Anniversaries are always such happy times…okay, so not always.
This is one of those. 10 years ago today October 19, 2009. It was my last night in Los Angeles. I had done the 30 year reunion thing, spent time with my kid, saw friends I had not seen in years. All in all it was a good weekend.
I remember I even had plans the next morning for breakfast. It must have been 3:00 in the morning. I was downstairs in the family room at my mother-in-laws house. The house was dark and I had already learned that one doesn’t turn on lights at night even for a second.
I remember the stairs were polished wood. I had a glass of water in my hand, but it was pitch dark below me. I stepped forward and slipped.
There were only 8 stairs. Those 8 stairs changed everything.
To this day, I have no idea how the glass didn’t break. That glass of water I absolutely had to have.
I remember laying at the bottom of the stairs on the cold hard floor. I remember that I didn’t know if I was okay or not.
Nothing was broken, but I was far from okay.
I had been through some degree of pain for awhile following a car accident in 2001. It was little more than an annoyance. I yearn for those days.
The official laundry list of injuries from that fall:
2 pulled hamstrings, Two sprained knees, on strained calf, two sprained hips. One sprained wrist, one contusion, one sprained back.
I flew home the next day. When my mother-in-law heard what happened, she called and made arrangements for me to fly home as handicapped. Little did I know that I would never fly any other way again.
After I got home, I went to my primary care. He shook his head and we talked about things such as hot packs and ice and Flexeril and Percocet. I figured I would be okay in a day or two.
Four weeks later, I figured my Lupus must be acting up. I had been diagnosed in 1986. I did the obvious thing and got an appointment with a rheumatologist.
By the time my appointment came around, it had been 8 weeks since my fall. I had convinced myself it must be the Lupus out of remission. I was in far too much pain.
I will never forget that appointment. The questions she asked about past trauma – looking very much beyond my simple fall 8 weeks before. She was very kind and incredibly thorough.
I remember her leaving the room and then coming back to talk to me.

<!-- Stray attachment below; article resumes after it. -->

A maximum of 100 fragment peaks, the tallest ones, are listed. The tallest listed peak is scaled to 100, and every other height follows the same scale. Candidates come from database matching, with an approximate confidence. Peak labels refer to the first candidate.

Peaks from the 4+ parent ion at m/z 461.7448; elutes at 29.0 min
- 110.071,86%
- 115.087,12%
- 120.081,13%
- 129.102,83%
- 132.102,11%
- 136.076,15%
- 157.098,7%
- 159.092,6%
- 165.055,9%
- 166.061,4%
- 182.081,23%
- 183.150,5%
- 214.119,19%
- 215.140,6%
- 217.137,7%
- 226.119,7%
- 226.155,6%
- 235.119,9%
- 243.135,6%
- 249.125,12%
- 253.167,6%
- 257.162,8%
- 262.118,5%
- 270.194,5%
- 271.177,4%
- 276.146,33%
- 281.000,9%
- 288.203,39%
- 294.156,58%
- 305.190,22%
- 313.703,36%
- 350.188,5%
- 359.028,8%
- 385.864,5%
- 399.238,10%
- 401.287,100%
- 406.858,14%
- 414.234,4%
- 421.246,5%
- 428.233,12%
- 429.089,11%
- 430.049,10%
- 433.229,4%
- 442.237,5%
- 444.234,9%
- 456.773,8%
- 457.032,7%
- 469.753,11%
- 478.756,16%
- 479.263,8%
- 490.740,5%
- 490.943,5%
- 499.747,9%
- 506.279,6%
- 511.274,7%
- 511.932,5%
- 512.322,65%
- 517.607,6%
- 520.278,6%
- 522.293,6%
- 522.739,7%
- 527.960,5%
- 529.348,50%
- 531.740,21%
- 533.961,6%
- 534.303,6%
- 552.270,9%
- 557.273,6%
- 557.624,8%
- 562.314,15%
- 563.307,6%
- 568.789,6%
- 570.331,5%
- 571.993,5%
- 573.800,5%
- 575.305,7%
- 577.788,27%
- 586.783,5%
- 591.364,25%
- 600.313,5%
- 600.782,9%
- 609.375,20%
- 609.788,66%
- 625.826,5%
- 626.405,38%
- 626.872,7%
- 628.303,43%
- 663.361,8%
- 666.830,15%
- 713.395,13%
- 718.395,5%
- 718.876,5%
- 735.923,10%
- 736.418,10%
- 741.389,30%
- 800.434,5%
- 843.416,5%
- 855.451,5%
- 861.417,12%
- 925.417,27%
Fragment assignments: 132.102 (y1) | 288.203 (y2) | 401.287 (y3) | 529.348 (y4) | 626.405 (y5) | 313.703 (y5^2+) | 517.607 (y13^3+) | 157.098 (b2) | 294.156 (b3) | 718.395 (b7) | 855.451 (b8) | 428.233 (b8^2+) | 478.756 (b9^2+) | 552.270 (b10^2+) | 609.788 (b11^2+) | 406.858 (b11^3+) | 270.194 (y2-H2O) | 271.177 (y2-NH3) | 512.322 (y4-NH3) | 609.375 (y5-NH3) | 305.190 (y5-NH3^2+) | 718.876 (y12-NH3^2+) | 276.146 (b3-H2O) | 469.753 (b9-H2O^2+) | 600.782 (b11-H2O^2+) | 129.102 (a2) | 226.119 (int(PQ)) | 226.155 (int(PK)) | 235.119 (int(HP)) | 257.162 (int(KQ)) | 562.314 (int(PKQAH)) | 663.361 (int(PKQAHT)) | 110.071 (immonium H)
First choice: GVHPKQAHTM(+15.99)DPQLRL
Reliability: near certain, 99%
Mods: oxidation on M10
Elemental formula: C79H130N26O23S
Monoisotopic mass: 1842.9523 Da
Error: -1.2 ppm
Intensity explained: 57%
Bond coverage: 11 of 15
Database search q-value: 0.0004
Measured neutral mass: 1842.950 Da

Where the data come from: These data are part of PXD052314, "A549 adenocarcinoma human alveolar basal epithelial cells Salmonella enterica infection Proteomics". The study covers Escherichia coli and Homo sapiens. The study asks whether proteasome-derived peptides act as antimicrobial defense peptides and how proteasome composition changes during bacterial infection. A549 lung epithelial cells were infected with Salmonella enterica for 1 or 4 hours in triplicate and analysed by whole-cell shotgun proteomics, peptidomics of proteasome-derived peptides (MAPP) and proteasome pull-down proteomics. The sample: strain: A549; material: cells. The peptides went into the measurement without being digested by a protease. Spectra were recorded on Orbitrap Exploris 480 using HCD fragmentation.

“Denise – I firmly believe that your Lupus is in total remission.” She took a deep breath before continuing. “However, your fall down the stairs was what is known as a trigger event, and you have the worst case of fibromyalgia I have ever seen.”
I think the world held still for a moment.
We discussed treatment and basically the description was that I would be in constant pain for the rest of my life.
At first I refused anything more than half a Percocet with the flexeral at night and Cymbalta during the day. I was optimistic. I knew of two friends with fibro and they didn’t talk much about it, which I now understand completely. But when I thought about them, I thought about how they had been becoming crippled before my eyes.
I remember promising myself that I would never be that patient.
We got my meds regulated over the next few appointments, and I stayed at that combination and that dosage for the next 9 years.
As you have probably guessed, I never have experienced true relief. Since I triggered, a lot of things have gotten worse. My arthritis had only been diagnosed 4 years before.
I did have to give in and have my 8th knee surgery. I apparently tore meniscus in my “good” knee during the fall. I got sick – it was harder to deal with the post-operative pain. Things got psychologically abusive at home. I began to experience flashbacks from not only my fall, but from two physical assaults many years before. My pain grew.
But at the same time, I was one of the lucky ones. I had a diagnosis and knowledge is power. I was honestly grateful.
The first time I ever heard the word “disability” was three years after the fall. It was almost an intervention. I was being ordered on to SSDI. I tried to defend myself but other doctors agreed.
I was transferred to a different rheumatologist one who teamed with a pain management doctor and literally had a nurse in his office whose only job was to follow up on SSDI applications and make sure that they were pushed through. I argued that I wasn’t ready.
I might have known that I was.
Before the SSDI decision came through I had a freak injury. Both tendons torn from the bone in my right elbow. I of course hid it for a week. I was caught when I went to turn a simple door knob and collapsed to the floor in tears.
Since then, my life has been about pain. I never wanted it to be. I’ve tried like hell to function and I did for awhile. Not any more.
I tried to hide under a pile of blankets for a few years. That one worked for awhile.
Now, here I am on the 10th anniversary of my life changing forever. My pain anniversary.
In many ways I don’t function very well, but I’m not hiding under a blanket. I get up and do what I have to in order to survive.
But here’s the difference. I write from my iPad that has a keyboard case to it. I have approximately 7 pillows and a heating pad on my back. My feet are propped up on pillows – currently elevated from the cellulitis. I write for Textbroker to make ends meet. I have enough Direct clients to make a difference, with the promise of some good work coming very soon…I firmly believe unless they discover I’m disabled. That might throw the chance at some real money out the window.
I don’t dwell on it, but I can’t help but think about it. That day – before the night I fell – I walked on the beach. I must have walked a good 3 miles. I felt good.
I have never been able to walk that far again.
10 years ago, I discovered the true meaning of the word pain. For 10 years now, pain has been my constant companion.
Anniversaries don’t seem so happy any more, do they?